Confucius termed PBL as learning by doing, Socrates referred to it as modelling though questions and inquiry and educationalist John Dewey pointed out PBL is dynamic learning, education is not preparation for life, education is life itself.
Problem-based learning emerged more than half a century ago as a practical teaching strategy where students are challenged to solve problems or do simulations that mimic real life. Although problems are defined in advance by the teacher, they tend to be complex, even messy, and cannot be solved by one right or easy-to-find answer. This is how students learn something they can't learn in a classroom or from a text. Unlike textbook-driven instruction, problem-based learning puts the student in charge of asking questions and discovering answers.
In schools today, project-based learning has evolved as a method of instruction that addresses core content through rigorous, relevant, hands-on learning. Students are encouraged to have a makers’ mindset that has been described as “playful, asset and growth-minded, failure positive, and collaborative". Projects are typically framed with open-ended questions that drive students to investigate, do research, or construct their own solutions. Students use technology tools much as professionals do perhaps even more, to communicate, collaborate, conduct research, analyse, create, and publish their own work for real world audiences. Instead of writing book reports, they create podcasts reviews of books, post them on a blog, and invite responses from a partner class in another class or country. The visible thinking routines Stories, Sticking Points, Facts or Fiction and Same and Different have assisted students greatly in our PBL activities.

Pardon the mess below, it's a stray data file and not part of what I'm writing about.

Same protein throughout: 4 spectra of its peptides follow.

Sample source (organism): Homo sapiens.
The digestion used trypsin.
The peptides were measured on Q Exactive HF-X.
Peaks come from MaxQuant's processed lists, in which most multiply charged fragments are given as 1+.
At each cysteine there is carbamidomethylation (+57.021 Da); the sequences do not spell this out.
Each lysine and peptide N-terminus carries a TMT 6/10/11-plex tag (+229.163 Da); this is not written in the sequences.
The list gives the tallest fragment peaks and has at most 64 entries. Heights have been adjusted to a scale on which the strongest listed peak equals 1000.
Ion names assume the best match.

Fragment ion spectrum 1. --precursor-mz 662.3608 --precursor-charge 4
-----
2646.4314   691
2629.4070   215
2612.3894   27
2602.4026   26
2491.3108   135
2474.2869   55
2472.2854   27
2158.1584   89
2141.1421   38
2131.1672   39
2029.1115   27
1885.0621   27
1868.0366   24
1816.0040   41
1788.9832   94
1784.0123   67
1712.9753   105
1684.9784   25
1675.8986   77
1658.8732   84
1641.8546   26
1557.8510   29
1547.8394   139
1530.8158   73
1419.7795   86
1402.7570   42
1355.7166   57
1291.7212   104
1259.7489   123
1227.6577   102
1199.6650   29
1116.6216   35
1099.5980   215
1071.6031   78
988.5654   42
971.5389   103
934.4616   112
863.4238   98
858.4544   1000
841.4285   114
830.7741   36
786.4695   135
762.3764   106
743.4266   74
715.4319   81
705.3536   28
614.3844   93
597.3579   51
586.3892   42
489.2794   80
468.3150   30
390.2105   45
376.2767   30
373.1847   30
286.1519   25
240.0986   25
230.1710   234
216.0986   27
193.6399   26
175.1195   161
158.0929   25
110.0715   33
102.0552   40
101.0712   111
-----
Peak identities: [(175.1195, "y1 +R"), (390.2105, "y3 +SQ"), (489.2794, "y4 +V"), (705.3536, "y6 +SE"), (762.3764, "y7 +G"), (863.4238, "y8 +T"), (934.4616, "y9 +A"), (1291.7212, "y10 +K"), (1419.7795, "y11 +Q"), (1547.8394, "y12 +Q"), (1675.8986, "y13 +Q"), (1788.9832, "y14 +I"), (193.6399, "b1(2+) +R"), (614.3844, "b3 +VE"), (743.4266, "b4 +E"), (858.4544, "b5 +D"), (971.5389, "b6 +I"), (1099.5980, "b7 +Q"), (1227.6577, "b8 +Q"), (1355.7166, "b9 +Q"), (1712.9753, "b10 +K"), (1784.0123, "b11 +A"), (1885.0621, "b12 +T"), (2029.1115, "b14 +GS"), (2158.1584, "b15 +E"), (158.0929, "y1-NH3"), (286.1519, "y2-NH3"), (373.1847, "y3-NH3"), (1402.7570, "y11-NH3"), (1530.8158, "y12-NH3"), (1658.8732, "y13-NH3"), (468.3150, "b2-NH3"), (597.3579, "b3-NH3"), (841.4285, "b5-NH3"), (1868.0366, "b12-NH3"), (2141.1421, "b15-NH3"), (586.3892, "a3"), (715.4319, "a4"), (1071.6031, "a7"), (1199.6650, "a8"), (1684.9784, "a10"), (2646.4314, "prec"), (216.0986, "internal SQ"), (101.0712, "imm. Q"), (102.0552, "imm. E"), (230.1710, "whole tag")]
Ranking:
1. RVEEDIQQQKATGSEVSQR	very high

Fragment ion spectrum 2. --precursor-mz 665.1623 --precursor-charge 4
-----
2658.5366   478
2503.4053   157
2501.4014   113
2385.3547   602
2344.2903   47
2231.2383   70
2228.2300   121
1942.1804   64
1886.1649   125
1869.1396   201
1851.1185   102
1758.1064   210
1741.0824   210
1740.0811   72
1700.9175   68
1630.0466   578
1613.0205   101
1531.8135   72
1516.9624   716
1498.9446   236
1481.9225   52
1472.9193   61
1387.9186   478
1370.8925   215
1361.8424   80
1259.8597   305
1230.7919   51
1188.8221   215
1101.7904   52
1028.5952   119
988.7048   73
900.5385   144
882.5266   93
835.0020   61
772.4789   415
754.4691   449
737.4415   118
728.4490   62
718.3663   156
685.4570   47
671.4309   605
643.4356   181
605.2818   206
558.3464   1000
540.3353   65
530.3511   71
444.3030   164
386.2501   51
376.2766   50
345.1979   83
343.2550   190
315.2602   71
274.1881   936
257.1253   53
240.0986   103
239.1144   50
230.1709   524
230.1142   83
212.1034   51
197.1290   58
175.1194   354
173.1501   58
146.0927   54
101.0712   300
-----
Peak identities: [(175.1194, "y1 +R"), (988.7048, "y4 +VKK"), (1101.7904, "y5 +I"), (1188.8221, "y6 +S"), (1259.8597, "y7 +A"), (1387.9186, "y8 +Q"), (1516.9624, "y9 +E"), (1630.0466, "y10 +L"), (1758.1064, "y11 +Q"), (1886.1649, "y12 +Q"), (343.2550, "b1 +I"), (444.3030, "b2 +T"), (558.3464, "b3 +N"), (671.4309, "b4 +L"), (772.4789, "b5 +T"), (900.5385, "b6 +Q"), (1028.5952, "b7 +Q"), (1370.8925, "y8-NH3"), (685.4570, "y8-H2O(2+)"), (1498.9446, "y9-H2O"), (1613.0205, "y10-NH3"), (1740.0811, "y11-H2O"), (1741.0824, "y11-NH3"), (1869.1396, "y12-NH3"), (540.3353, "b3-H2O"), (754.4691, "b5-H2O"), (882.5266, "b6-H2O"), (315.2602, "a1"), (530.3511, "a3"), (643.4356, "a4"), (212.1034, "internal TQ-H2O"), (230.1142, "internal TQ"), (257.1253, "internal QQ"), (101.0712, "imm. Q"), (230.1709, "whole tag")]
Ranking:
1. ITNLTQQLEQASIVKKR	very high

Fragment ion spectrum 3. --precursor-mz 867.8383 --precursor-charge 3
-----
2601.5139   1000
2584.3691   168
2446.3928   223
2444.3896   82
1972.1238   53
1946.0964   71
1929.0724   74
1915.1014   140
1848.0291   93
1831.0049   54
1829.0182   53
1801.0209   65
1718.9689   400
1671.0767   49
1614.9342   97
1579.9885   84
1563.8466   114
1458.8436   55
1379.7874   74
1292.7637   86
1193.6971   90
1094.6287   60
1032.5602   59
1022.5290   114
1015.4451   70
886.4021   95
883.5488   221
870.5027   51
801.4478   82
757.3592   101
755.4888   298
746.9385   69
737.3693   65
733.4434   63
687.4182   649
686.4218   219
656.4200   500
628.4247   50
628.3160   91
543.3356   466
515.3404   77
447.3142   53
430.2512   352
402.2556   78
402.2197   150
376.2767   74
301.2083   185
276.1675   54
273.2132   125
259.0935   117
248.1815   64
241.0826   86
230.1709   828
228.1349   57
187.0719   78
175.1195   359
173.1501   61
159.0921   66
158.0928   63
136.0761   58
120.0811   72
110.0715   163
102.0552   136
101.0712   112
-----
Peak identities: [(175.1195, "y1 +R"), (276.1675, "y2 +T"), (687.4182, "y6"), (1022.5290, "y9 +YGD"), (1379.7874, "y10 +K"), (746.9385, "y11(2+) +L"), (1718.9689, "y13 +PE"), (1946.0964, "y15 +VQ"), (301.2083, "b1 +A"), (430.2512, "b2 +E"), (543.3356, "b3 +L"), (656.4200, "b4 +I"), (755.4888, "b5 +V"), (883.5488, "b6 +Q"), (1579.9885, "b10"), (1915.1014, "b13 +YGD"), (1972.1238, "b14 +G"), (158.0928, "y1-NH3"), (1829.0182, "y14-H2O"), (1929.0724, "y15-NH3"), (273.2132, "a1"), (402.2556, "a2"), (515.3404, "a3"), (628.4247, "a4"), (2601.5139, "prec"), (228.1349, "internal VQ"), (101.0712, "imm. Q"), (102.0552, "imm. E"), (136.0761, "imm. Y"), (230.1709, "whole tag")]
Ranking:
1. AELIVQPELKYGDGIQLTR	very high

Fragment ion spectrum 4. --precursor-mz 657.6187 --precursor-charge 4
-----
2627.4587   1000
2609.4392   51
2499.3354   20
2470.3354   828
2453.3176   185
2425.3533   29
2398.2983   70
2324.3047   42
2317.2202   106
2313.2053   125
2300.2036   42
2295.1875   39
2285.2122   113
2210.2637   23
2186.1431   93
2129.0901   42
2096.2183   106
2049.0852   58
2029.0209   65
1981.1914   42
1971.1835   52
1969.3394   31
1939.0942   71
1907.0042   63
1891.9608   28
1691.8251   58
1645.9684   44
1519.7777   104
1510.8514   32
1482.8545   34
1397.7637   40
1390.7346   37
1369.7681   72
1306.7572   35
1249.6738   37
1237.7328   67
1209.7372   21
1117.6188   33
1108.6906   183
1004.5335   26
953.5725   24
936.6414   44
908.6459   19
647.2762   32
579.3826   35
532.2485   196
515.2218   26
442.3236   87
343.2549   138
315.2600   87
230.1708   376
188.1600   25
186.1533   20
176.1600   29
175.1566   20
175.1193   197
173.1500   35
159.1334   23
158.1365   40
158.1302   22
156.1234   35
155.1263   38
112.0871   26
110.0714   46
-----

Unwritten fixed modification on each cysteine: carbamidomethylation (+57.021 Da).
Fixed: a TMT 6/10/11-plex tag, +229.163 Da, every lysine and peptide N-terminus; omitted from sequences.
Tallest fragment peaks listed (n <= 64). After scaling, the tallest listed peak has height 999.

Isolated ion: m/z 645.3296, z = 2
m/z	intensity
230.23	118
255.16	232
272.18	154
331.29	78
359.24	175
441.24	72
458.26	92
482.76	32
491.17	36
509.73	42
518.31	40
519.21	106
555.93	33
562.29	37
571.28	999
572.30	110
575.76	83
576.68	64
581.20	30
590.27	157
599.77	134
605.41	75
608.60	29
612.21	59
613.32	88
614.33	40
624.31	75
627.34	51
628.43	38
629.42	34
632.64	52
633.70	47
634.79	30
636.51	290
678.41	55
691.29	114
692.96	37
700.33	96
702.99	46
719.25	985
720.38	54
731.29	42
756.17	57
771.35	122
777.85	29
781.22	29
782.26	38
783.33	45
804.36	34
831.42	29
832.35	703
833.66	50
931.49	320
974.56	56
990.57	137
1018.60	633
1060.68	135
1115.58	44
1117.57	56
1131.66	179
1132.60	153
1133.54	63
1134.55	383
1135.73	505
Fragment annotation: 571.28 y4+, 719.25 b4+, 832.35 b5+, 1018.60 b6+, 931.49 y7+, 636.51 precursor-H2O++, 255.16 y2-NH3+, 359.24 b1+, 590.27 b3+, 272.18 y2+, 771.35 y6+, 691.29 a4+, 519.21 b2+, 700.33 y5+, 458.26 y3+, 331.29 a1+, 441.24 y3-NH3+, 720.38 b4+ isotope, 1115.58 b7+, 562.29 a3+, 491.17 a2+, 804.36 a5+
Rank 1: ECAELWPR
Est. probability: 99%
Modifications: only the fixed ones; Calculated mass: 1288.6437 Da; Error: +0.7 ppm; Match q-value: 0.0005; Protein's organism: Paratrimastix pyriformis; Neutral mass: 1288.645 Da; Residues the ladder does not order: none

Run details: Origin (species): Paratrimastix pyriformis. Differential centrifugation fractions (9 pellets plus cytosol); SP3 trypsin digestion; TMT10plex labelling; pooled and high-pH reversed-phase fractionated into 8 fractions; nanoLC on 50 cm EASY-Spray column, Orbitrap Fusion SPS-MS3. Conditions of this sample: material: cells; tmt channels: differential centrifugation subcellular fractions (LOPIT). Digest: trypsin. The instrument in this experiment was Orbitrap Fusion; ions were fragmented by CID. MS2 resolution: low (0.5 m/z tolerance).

PBL appeals to and engages the full range of diversity in today’s learners because it meets the many of the cognitive processes needed to learn and think at deeper levels. Culture, context, and the social nature of learning all have a role in shaping a learner's experience. PBL offers these through relevance, choice, evaluation and justification activities that promote higher order thinking skills. Our evolving definition of literacy is also addressed in PBL, as students must to be able to navigate and evaluate a vast amount of data & information in this digital age. Fluency in technology along with the development of critical thinking skills is required.
Our children face a world full of complex challenges. Knowing how to solve problems, work collaboratively, and think innovatively are vital skills not only for navigating their own lives but also for tackling difficult issues in local communities and around the world.
Copyright © 2016 Eden Edutech Consulting